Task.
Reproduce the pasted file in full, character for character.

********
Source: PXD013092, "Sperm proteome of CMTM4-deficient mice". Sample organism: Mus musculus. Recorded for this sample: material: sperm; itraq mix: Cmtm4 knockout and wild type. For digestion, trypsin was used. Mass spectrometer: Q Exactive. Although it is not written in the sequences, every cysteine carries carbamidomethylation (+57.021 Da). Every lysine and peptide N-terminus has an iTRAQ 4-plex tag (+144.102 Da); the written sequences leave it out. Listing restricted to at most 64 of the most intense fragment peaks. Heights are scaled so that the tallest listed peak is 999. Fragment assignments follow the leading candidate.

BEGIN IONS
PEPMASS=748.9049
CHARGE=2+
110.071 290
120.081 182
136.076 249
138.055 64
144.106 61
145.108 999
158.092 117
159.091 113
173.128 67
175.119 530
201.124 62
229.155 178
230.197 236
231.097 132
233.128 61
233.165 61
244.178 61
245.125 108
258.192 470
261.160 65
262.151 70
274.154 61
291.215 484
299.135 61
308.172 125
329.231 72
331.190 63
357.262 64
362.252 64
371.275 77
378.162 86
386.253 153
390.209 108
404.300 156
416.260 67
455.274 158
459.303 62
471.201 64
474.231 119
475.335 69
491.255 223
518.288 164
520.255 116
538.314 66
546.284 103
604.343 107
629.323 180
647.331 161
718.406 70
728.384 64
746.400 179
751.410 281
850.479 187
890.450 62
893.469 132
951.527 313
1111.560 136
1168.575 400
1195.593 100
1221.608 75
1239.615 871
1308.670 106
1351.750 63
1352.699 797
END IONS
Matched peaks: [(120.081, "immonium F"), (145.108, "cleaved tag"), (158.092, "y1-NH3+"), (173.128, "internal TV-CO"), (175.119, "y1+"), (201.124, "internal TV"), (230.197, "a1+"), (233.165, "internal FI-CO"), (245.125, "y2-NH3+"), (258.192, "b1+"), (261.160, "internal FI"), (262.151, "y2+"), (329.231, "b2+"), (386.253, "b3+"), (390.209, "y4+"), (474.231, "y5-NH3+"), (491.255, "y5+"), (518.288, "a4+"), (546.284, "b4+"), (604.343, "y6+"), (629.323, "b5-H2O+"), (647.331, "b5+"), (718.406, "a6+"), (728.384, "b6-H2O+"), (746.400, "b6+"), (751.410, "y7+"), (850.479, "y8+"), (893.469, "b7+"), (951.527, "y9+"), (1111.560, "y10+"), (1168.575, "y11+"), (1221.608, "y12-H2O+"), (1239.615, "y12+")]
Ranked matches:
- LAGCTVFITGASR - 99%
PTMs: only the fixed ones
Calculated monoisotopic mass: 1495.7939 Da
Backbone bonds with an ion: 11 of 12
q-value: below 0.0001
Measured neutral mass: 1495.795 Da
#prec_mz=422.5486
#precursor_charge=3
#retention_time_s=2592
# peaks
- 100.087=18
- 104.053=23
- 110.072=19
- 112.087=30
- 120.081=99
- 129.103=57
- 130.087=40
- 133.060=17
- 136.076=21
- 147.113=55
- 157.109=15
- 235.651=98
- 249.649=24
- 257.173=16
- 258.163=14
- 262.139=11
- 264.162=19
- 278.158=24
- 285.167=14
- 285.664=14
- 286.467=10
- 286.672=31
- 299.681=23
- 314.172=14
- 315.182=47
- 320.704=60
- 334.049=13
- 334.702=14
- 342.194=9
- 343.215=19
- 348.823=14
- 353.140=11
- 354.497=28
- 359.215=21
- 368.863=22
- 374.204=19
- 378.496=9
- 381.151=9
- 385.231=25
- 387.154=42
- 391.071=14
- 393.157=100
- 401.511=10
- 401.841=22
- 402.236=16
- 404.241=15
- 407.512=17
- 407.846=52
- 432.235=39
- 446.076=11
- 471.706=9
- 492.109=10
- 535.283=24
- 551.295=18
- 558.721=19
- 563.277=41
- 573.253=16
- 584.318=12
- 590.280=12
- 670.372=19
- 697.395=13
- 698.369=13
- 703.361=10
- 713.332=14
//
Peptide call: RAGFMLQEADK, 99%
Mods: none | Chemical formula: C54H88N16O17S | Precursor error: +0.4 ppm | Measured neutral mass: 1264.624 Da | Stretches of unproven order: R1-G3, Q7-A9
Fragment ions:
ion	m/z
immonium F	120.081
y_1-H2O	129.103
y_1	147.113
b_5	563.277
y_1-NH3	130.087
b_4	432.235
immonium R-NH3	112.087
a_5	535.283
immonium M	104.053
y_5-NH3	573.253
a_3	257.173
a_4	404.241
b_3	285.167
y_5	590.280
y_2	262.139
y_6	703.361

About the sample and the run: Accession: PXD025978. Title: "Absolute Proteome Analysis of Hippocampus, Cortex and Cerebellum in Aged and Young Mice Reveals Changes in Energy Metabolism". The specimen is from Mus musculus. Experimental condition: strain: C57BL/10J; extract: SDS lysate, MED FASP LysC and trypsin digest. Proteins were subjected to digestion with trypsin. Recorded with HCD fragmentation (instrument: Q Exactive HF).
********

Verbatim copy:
Source: PXD013092, "Sperm proteome of CMTM4-deficient mice". Sample organism: Mus musculus. Recorded for this sample: material: sperm; itraq mix: Cmtm4 knockout and wild type. For digestion, trypsin was used. Mass spectrometer: Q Exactive. Although it is not written in the sequences, every cysteine carries carbamidomethylation (+57.021 Da). Every lysine and peptide N-terminus has an iTRAQ 4-plex tag (+144.102 Da); the written sequences leave it out. Listing restricted to at most 64 of the most intense fragment peaks. Heights are scaled so that the tallest listed peak is 999. Fragment assignments follow the leading candidate.

BEGIN IONS
PEPMASS=748.9049
CHARGE=2+
110.071 290
120.081 182
136.076 249
138.055 64
144.106 61
145.108 999
158.092 117
159.091 113
173.128 67
175.119 530
201.124 62
229.155 178
230.197 236
231.097 132
233.128 61
233.165 61
244.178 61
245.125 108
258.192 470
261.160 65
262.151 70
274.154 61
291.215 484
299.135 61
308.172 125
329.231 72
331.190 63
357.262 64
362.252 64
371.275 77
378.162 86
386.253 153
390.209 108
404.300 156
416.260 67
455.274 158
459.303 62
471.201 64
474.231 119
475.335 69
491.255 223
518.288 164
520.255 116
538.314 66
546.284 103
604.343 107
629.323 180
647.331 161
718.406 70
728.384 64
746.400 179
751.410 281
850.479 187
890.450 62
893.469 132
951.527 313
1111.560 136
1168.575 400
1195.593 100
1221.608 75
1239.615 871
1308.670 106
1351.750 63
1352.699 797
END IONS
Matched peaks: [(120.081, "immonium F"), (145.108, "cleaved tag"), (158.092, "y1-NH3+"), (173.128, "internal TV-CO"), (175.119, "y1+"), (201.124, "internal TV"), (230.197, "a1+"), (233.165, "internal FI-CO"), (245.125, "y2-NH3+"), (258.192, "b1+"), (261.160, "internal FI"), (262.151, "y2+"), (329.231, "b2+"), (386.253, "b3+"), (390.209, "y4+"), (474.231, "y5-NH3+"), (491.255, "y5+"), (518.288, "a4+"), (546.284, "b4+"), (604.343, "y6+"), (629.323, "b5-H2O+"), (647.331, "b5+"), (718.406, "a6+"), (728.384, "b6-H2O+"), (746.400, "b6+"), (751.410, "y7+"), (850.479, "y8+"), (893.469, "b7+"), (951.527, "y9+"), (1111.560, "y10+"), (1168.575, "y11+"), (1221.608, "y12-H2O+"), (1239.615, "y12+")]
Ranked matches:
- LAGCTVFITGASR - 99%
PTMs: only the fixed ones
Calculated monoisotopic mass: 1495.7939 Da
Backbone bonds with an ion: 11 of 12
q-value: below 0.0001
Measured neutral mass: 1495.795 Da
#prec_mz=422.5486
#precursor_charge=3
#retention_time_s=2592
# peaks
- 100.087=18
- 104.053=23
- 110.072=19
- 112.087=30
- 120.081=99
- 129.103=57
- 130.087=40
- 133.060=17
- 136.076=21
- 147.113=55
- 157.109=15
- 235.651=98
- 249.649=24
- 257.173=16
- 258.163=14
- 262.139=11
- 264.162=19
- 278.158=24
- 285.167=14
- 285.664=14
- 286.467=10
- 286.672=31
- 299.681=23
- 314.172=14
- 315.182=47
- 320.704=60
- 334.049=13
- 334.702=14
- 342.194=9
- 343.215=19
- 348.823=14
- 353.140=11
- 354.497=28
- 359.215=21
- 368.863=22
- 374.204=19
- 378.496=9
- 381.151=9
- 385.231=25
- 387.154=42
- 391.071=14
- 393.157=100
- 401.511=10
- 401.841=22
- 402.236=16
- 404.241=15
- 407.512=17
- 407.846=52
- 432.235=39
- 446.076=11
- 471.706=9
- 492.109=10
- 535.283=24
- 551.295=18
- 558.721=19
- 563.277=41
- 573.253=16
- 584.318=12
- 590.280=12
- 670.372=19
- 697.395=13
- 698.369=13
- 703.361=10
- 713.332=14
//
Peptide call: RAGFMLQEADK, 99%
Mods: none | Chemical formula: C54H88N16O17S | Precursor error: +0.4 ppm | Measured neutral mass: 1264.624 Da | Stretches of unproven order: R1-G3, Q7-A9
Fragment ions:
ion	m/z
immonium F	120.081
y_1-H2O	129.103
y_1	147.113
b_5	563.277
y_1-NH3	130.087
b_4	432.235
immonium R-NH3	112.087
a_5	535.283
immonium M	104.053
y_5-NH3	573.253
a_3	257.173
a_4	404.241
b_3	285.167
y_5	590.280
y_2	262.139
y_6	703.361

About the sample and the run: Accession: PXD025978. Title: "Absolute Proteome Analysis of Hippocampus, Cortex and Cerebellum in Aged and Young Mice Reveals Changes in Energy Metabolism". The specimen is from Mus musculus. Experimental condition: strain: C57BL/10J; extract: SDS lysate, MED FASP LysC and trypsin digest. Proteins were subjected to digestion with trypsin. Recorded with HCD fragmentation (instrument: Q Exactive HF).